At the revocation hearing, Jalyn’s probation officer testified she had been scheduled for an evaluation that later required rescheduling.  The probation officer further testified that when she later contacted the evaluation facility staff, she was told Jalyn failed to attend the rescheduled appointment.  Based on Jalyn’s purported failure to attend the rescheduled evaluation as related by the probation officer, the trial court found Jalyn to have violated her probation.  Jalyn appealed. Continue reading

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Many people believe if someone records them without their permission, the recording cannot be used in court.  A recent decision by the First District Court of Appeal, however, shows that is not always the case.

Corey Smiley was invited to the home of the women with whom he shared a two year old child.  While there Smiley and the woman got into an argument.  The woman recorded the argument on her cell phone.  The video depicted Smiley questioning the woman about the video and repeatedly trying to grab her phone.  It further showed Smiley shoving the woman and threatening to shoot her and their child.  The woman asked Smiley to leave her home several times.  The woman claimed after the recording ended Smiley brandished a gun.  She then fled with their child.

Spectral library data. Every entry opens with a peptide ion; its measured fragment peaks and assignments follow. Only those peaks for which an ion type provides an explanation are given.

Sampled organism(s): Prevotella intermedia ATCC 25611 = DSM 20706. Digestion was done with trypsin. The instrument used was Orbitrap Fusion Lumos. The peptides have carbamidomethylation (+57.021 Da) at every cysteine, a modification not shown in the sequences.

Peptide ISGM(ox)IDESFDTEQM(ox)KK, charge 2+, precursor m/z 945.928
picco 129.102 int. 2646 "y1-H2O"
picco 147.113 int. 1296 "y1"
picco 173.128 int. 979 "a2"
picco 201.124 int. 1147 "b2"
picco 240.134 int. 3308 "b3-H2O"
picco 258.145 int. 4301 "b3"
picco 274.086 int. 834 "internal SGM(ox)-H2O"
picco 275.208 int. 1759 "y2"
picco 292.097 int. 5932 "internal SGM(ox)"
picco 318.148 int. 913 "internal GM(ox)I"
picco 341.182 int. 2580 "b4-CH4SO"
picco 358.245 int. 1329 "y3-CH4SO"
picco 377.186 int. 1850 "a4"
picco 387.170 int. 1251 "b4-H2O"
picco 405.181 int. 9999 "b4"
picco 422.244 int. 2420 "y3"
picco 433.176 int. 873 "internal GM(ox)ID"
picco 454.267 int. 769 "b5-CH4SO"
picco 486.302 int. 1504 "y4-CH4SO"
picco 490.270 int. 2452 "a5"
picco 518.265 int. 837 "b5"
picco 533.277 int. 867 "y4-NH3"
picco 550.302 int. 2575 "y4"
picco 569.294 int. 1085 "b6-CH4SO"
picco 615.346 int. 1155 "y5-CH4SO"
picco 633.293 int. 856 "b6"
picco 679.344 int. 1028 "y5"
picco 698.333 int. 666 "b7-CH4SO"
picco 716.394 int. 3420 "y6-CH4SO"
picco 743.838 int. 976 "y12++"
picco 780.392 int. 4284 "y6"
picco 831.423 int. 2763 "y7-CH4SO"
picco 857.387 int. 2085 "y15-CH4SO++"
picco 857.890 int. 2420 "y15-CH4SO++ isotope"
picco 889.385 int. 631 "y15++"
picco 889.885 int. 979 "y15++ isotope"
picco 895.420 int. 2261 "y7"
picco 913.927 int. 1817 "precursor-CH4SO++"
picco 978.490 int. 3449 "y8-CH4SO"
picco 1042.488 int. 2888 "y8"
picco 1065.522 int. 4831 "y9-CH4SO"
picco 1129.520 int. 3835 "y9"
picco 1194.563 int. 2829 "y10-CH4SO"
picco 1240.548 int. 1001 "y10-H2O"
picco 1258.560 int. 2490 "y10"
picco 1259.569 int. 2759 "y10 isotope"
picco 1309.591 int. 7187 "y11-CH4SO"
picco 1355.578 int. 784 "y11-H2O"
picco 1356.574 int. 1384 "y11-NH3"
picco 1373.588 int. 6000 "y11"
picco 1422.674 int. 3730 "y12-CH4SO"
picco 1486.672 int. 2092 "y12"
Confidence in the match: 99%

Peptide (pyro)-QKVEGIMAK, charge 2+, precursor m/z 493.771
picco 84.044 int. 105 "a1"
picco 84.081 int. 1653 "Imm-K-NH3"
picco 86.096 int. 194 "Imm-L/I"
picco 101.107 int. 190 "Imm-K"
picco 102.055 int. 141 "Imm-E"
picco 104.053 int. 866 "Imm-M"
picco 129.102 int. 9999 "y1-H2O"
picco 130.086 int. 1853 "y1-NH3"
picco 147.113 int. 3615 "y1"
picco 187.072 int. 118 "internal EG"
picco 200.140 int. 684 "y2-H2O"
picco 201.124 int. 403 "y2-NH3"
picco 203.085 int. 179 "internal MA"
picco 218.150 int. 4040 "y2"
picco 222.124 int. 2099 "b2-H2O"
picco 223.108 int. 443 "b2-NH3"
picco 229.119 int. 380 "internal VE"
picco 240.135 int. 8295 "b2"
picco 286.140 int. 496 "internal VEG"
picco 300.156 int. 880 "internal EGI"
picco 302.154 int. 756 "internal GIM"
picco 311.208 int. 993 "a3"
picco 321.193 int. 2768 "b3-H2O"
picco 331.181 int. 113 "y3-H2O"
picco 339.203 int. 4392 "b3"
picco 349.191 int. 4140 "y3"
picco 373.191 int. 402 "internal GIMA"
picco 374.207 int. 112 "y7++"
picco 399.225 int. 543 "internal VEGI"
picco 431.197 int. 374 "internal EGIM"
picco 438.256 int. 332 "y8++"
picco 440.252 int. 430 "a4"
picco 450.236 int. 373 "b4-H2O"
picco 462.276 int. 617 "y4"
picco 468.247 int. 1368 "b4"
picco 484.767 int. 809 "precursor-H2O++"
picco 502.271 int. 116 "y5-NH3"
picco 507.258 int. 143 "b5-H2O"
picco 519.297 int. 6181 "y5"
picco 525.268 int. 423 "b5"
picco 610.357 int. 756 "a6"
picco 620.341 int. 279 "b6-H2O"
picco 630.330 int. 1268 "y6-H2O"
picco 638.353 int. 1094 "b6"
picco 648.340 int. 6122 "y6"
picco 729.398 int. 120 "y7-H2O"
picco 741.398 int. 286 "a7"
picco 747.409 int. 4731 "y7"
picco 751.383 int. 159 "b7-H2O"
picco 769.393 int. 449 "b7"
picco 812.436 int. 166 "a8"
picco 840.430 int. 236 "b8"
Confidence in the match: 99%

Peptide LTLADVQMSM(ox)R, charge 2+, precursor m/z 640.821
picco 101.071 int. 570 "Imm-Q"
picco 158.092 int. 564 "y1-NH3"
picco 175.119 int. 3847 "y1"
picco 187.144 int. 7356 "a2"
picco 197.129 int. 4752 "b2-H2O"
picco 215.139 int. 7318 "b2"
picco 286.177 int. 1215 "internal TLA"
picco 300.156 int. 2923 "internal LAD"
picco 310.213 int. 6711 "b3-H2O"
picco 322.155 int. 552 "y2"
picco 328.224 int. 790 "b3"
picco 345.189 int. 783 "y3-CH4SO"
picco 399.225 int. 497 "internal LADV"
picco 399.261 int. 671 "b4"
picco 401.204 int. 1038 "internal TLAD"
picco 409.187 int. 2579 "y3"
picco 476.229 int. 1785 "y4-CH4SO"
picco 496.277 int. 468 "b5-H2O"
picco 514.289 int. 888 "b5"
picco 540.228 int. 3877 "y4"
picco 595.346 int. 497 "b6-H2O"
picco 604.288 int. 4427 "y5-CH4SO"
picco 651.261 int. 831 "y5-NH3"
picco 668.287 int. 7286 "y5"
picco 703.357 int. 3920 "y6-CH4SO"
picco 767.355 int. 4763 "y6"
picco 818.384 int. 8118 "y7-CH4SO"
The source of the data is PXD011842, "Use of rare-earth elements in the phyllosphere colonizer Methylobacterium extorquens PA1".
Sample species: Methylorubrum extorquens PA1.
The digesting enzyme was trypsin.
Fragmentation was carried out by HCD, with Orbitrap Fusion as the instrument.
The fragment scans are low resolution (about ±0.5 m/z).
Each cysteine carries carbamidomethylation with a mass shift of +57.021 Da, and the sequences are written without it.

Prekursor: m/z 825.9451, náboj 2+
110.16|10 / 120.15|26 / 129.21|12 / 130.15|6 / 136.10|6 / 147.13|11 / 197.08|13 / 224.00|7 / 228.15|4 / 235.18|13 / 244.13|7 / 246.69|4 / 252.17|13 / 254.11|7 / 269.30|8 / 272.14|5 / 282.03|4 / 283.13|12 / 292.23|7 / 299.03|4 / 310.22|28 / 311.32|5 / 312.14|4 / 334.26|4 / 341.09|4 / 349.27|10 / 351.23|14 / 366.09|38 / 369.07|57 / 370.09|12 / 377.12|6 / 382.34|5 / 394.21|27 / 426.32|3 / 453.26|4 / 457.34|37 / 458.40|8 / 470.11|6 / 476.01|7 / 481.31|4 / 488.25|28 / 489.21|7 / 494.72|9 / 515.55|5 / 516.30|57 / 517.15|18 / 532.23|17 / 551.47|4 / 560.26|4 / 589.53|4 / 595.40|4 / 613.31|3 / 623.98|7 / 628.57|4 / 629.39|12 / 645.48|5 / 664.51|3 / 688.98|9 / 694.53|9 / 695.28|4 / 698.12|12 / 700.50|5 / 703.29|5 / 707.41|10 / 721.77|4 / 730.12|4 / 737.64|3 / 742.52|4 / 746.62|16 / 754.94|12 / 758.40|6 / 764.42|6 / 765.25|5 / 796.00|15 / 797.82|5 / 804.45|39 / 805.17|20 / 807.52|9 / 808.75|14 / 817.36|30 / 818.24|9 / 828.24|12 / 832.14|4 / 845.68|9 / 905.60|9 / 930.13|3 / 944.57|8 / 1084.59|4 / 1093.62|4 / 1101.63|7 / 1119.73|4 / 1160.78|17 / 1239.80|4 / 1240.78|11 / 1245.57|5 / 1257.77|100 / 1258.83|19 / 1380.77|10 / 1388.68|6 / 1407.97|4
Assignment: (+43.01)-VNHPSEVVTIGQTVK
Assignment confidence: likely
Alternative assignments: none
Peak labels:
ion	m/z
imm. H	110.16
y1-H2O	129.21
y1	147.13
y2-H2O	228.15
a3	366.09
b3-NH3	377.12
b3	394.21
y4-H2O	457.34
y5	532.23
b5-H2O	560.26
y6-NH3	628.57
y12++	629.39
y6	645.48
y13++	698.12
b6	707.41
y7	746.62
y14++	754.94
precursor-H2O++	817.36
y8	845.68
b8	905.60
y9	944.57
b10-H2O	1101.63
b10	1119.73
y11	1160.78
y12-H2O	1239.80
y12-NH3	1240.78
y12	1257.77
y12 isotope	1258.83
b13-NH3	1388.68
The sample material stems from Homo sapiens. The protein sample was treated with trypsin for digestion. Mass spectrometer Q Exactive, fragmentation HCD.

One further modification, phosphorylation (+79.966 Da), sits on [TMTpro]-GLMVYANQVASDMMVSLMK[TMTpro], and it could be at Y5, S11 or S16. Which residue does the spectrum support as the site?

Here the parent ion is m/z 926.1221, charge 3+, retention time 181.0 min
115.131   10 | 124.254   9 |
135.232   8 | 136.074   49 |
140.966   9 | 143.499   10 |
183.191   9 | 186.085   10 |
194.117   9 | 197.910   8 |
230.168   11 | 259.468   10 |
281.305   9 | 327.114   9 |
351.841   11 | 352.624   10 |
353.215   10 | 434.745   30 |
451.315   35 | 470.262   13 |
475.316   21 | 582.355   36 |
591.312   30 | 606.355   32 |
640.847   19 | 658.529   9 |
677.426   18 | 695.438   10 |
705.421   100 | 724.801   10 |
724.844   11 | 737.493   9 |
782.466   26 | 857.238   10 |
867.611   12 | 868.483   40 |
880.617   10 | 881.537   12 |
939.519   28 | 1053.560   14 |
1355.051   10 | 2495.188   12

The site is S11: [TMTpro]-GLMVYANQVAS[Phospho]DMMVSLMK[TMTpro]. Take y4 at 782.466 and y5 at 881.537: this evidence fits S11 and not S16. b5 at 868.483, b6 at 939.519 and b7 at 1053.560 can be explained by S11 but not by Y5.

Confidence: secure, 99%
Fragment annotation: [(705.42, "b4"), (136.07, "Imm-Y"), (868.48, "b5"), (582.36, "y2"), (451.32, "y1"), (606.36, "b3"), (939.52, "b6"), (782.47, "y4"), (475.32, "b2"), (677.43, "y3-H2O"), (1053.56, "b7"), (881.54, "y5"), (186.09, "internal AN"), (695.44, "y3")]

Smiley was arrested and charged with aggravated assault by threat with a deadly weapon and domestic violence battery.  Smiley subsequently sought to exclude the cell-phone video on the ground it had been illegally recorded without his consent.  The trial court denied his request and admitted the video at his trial.  Smiley was convicted of the charges. Continue reading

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On June 25, 2019 Florida Governor Ron DeSantis signed Florida Senate Bill 1020, regulating the production and distribution of hemp and hemp extracts in Florida, including the increasingly popular hemp derivative, cannabidiol (CBD). The bill makes Florida the latest state to enact legisla­tion to legalize and regulate its hemp industry.  The bill mirrors similar action at the federal level late last year when President Trump signed the Farm Bill removing hemp from the list of controlled substanc­es, making it legal to grow and sell hemp under federal law.